What do Californians get for their 119 million tax dollars at work? That’s the payroll for the Legislature’s 2010 employees. Neither number includes the $13.6 million payroll for the state’s 120 legislators.
So where does the money go? First off, they don’t call the Senate the upper house for nothing. Despite having half the members of the Assembly, the Senate has 46 percent of the staff and 48 percent of the payroll.
It also pays to be a Democrat–though not as much as one might think. How big this advantage is depends a great deal on how one parses the numbers.
Overall, Democratic senators average 9.4 staffers and a payroll of $509,147. Their Republican counterparts actually come out slightly ahead: 10.1 staffers on a payroll of $511,762. According to Senate Rules, senators get either eight or 10 staffers, depending on if their districts straddle multiple counties.
However, these numbers don’t account for the 54 caucus and leadership staff for Senate Democrats, with a total payroll of nearly $4.6 million. Twenty-six of these staffers report to Senate Pro Tem Don Perata, D-Oakland; this latter group pulls in $2.4 million.
This compares to 48 caucus and leadership staffers on the Republican side, with a payroll of $3.5 million. Overall, 25 Democratic senators control a payroll of $17.3 million, averaging out to $691,223 per senator. Fifteen Republicans hold the strings for $11.1 million in payroll–or $742,882 per member.
But then there are the 202 Senate Committee staffers–who average out as the highest-paid group in the building at $79,935. Sixty-three of these people make more than $100,000 a year, all of them in consultant or director posts. With their greater control of committees, many of these employees came through Democratic staffs. Overall, the Senate Committee payroll is the single biggest piece of the pie, at $16.1 million.
The payroll for the personal staffs of the 48 Democratic Assembly members totals $13.3 million. They average 5.5 staffers on a payroll of $277,508. Their Republican counterparts have a total payroll of $7.9 million, dividing out to 6.1 staffers and $247,407 in payroll per member.
Unlike the Senate, Assembly members get a block grant of $275,000 with which to hire as many or as few staff as they like. The lower payroll number for Republicans appears to be due to several staff positions members are still seeking to fill. Some recent hires–such as Assemblyman Jim Silva, R-Huntington Beach, appointing former Ray Haynes staffer Anthony Tannehill to be his legislative director last week–have yet to make it into the database.
The Democratic caucus and leadership roles employ another 158 staffers, with a total payroll of $11.8 million. This compares to 80 employees making $5.4 million on the Republican side. Overall, the Assembly Democratic payroll is $25.1 million, or $523,583 per member. The Assembly Republican payroll is $13.4 million, or $417,344 per member.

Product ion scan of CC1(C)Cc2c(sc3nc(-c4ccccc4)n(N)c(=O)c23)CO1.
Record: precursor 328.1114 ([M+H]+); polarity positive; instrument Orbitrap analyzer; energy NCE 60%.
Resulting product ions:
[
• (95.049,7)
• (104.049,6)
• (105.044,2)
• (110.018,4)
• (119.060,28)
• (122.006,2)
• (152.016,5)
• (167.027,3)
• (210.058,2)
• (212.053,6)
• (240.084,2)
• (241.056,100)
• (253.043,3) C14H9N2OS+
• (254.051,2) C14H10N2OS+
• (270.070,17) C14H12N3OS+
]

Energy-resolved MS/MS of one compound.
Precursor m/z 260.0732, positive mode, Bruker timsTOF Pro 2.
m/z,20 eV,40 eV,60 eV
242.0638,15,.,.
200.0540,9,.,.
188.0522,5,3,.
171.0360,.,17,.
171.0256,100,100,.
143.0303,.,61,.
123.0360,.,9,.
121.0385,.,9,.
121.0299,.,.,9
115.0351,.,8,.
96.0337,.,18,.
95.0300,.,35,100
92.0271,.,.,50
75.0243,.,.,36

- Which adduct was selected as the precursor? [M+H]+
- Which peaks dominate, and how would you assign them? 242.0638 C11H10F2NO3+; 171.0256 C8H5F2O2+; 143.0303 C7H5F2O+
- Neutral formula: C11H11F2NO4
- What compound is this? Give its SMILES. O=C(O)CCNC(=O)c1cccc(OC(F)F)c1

Then there are the 212 Assembly committee staffers making $13.8 million. As opposed to the Senate, where they officially work for neither party, Assembly committee staffers officially report to the Democratic chairperson of each committee.
The granddaddy of these committees is Appropriations, where Assemblyman Mark Leno, D-San Francisco, has a staff of 18 making $1.4 million. This includes two former members of his personal staff, Elizabeth Mooney and Shannan Velayas.
Other Democratic chairs also have people on their committee staffs who used to be listed as members of their personal staffs: Victor Christy and Lorraine Guerin under Joe Coto, D-San Jose, in Insurance; Juan Torres in Rules under Hector De La Torre, D-South Gate; Gayle Eads and Hans Hemann on Natural Resources under Loni Hancock, D-Berkeley; Judiciary’s Kelly Kent under Dave Jones, D-Sacramento; Ted Muhlhauser under Betty Karnette, D-Long Beach, in Entertainment; Willie Armstrong, Juan Cisneros and Eric Worthen in Education under Gene Mullin, D-South San Francisco; Andrea Graham and Jocelyn Martinez-Wade in Transportation under Pedro Nava, D-Santa Barbara; Cynthia Leon in Agriculture with Nicole Parra, D-Hanford; Sam Delson and John Doherty in Governmental Organization under Alberto Torrico, D-Newark; and Lisa Ramer under Lois Wolk, D-Davis, in Water & Parks.
Beyond this are the various support personnel that keep each house running. On the Assembly side this includes 178 people on a payroll of $9.4 million. This includes the 25 members of the clerk’s office ($1 million), and the 43 employees of the Sergeant’s office ($1.9 million).
This number also includes 70 people reporting to the Rules Committee, making $4 million (this does not include Rules consultants). They cover functions such as administration, payroll, facilities, warehouse, travel, telecom, vehicle maintenance–even the six employees of the Capitol television studio.
The Senate support staff includes 234 people making $12.7 million. This number is slightly inflated because the Capitol security staff (51 employees, $1.8 million) reports to the Senate. It also includes 43 Senate Rules Committee staffers making $2.9 million; as with the Assembly, they were including in support staff because they manage the day-to-day operations.
This also includes the Senate Sergeants office (23 people, $1.4 million), office services (20 people, $723,000), the Senate Office of Reprographics (23 people, 1.2 million), and the Office of Special Services (15 employees, $670,000).
Contact Malcolm Maclachlan at firstname.lastname@example.org